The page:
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The COVID-19 Pandemic Has Taken a Toll on Latinx Families with Children with IDD, but There Are Some Positives as Well
A study funded by the National Institute on Disability, Independent Living, and Rehabilitation Research (NIDILRR).
The COVID-19 pandemic has had a significant impact on society at large. This is especially true for communities that have a longstanding history of marginalization, such as the Latinx community. During the pandemic, the Latinx community has experienced higher rates of COVID-19 infections and COVID-19-related deaths than non-Latinx white communities. Additionally, research has shown that members of the Latinx community are more likely to be uninsured relative to other racial and ethnic groups so they may be less likely to seek medical care, even if they are exposed to COVID-19.
The effects of the pandemic also extend beyond physical health to economic and mental health. Many Latinx workers, especially women, experienced job losses and increased feelings of isolation, anxiety, and depression due to pandemic-induced restrictions. These issues are particularly magnified for Latinx caregivers of children with intellectual and developmental disabilities (IDD). While some research has examined the impact of the pandemic on caregivers in general, there has been little investigation into its impact on Latinx caregivers of children with IDD specifically.
In a recent NIDILRR-funded study, researchers sought to explore the effects of the pandemic on Latinx caregivers’ perceived general health, mental health, and well-being and what factors such as social and financial supports were related to their well-being. The researchers also set out to determine the impacts of the pandemic on these families’ daily eating and physical activity habits and to understand any common themes from the caregivers’ experiences during the pandemic.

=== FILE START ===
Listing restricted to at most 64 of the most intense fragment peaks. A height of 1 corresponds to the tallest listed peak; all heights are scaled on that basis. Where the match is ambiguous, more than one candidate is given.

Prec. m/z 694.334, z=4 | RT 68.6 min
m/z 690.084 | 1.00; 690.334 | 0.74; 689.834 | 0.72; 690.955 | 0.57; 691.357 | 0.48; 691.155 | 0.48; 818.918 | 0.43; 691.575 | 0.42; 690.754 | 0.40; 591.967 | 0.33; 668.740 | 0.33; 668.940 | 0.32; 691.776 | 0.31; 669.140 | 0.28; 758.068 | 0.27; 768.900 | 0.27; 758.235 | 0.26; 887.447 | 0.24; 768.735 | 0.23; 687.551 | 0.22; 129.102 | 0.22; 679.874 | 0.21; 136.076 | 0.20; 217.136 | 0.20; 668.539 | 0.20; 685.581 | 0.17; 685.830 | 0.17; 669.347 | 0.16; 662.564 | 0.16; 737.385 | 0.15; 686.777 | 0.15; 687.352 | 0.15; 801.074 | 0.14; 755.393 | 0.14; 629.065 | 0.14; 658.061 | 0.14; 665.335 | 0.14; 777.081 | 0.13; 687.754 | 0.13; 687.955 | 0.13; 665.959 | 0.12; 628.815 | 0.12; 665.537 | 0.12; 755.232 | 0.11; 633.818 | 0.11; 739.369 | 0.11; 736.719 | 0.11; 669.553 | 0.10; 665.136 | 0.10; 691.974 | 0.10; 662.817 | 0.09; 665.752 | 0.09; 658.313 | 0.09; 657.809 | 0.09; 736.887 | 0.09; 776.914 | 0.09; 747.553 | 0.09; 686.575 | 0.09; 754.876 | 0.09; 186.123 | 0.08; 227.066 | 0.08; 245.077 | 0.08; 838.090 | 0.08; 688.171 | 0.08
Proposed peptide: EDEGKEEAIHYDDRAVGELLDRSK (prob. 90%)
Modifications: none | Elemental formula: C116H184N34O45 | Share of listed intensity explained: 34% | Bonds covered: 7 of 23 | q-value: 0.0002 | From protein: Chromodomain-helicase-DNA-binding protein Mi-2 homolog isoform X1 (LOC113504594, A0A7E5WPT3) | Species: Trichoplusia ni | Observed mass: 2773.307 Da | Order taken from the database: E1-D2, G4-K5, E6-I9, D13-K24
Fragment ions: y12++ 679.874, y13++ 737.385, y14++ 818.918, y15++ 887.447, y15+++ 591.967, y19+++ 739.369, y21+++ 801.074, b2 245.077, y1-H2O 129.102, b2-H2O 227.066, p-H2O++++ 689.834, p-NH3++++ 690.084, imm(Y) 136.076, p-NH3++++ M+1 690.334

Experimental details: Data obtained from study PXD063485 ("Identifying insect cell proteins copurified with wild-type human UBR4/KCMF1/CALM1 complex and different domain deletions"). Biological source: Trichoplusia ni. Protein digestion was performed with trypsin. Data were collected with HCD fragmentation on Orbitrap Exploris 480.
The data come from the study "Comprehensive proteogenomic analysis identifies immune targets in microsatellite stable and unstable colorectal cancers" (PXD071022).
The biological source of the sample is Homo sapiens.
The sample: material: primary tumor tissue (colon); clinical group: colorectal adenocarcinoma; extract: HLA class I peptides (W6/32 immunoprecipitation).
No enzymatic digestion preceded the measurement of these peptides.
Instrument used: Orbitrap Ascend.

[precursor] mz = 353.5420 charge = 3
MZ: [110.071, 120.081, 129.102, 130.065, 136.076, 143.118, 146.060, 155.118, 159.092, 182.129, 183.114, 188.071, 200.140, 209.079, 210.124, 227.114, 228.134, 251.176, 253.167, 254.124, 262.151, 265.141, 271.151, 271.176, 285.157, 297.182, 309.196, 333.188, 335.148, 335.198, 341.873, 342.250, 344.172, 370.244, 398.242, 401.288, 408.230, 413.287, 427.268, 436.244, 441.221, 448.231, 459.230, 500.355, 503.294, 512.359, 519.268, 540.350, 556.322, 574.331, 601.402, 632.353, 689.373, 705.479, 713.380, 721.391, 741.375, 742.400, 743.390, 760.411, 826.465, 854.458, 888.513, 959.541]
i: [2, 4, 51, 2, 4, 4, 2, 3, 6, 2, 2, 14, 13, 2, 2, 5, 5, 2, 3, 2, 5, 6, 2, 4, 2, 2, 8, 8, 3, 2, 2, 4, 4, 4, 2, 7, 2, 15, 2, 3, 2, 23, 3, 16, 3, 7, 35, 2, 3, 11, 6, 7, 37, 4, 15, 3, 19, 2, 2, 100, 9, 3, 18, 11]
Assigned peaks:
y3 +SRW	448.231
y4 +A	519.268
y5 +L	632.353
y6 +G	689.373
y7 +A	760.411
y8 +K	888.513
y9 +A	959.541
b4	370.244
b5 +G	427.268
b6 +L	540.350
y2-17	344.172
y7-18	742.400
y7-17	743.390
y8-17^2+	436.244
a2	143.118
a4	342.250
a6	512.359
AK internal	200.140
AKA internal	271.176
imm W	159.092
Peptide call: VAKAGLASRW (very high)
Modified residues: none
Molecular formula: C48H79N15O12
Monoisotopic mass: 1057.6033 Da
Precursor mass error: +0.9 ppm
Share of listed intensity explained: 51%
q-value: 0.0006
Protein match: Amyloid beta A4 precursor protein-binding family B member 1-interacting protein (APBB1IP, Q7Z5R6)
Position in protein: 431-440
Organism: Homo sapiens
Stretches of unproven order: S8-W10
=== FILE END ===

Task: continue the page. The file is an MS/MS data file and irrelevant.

For this study, researchers from the project Promoting Obesity Prevention Among Latinx Children with Developmental Disabilities and Families Through Engaged Research interviewed 37 female caregivers of children with IDD from 2 urban US cities. The caregivers were all of Latinx descent and were either the mother or caregiver with custody of a child between the age of 6 and 17 diagnosed with autism spectrum disorder, Down’s syndrome, and/or intellectual disability. The study consisted of 3 separate 60--75-minute phone or web video interviews over the course of 4-6 weeks between July 2020 and March 2021. The participants had the option to be interviewed in English or Spanish.
At the first interview, the participants answered questions regarding demographics, such as employment and insurance status, family income, and marital status. They also answered questions about their child’s health, health behaviors such as eating behaviors and exercising, quality of life, and home environment. At the second interview, participants answered questions about their own physical and mental health, health behaviors, available social supports, and well-being. At the third interview, the participants answered questions regarding physical activity and behavior for both the child and caregiver and collected information about the pandemic’s effects on the family and the family’s health behaviors, such as job losses, financial stresses, and food security. The researchers also asked participants if any family members had negative economic changes (i.e., job loss); if the family received any direct financial support; or if the child had access to online special education, routine therapies, and IDD-related services during the pandemic.
Regarding the caregivers’ physical and mental health, the researchers found the following:
- More than half of the caregivers had some type of health insurance.
- Caregivers reported that they engaged in an average of about five hours per week of leisure and moderate-to-vigorous physical activity.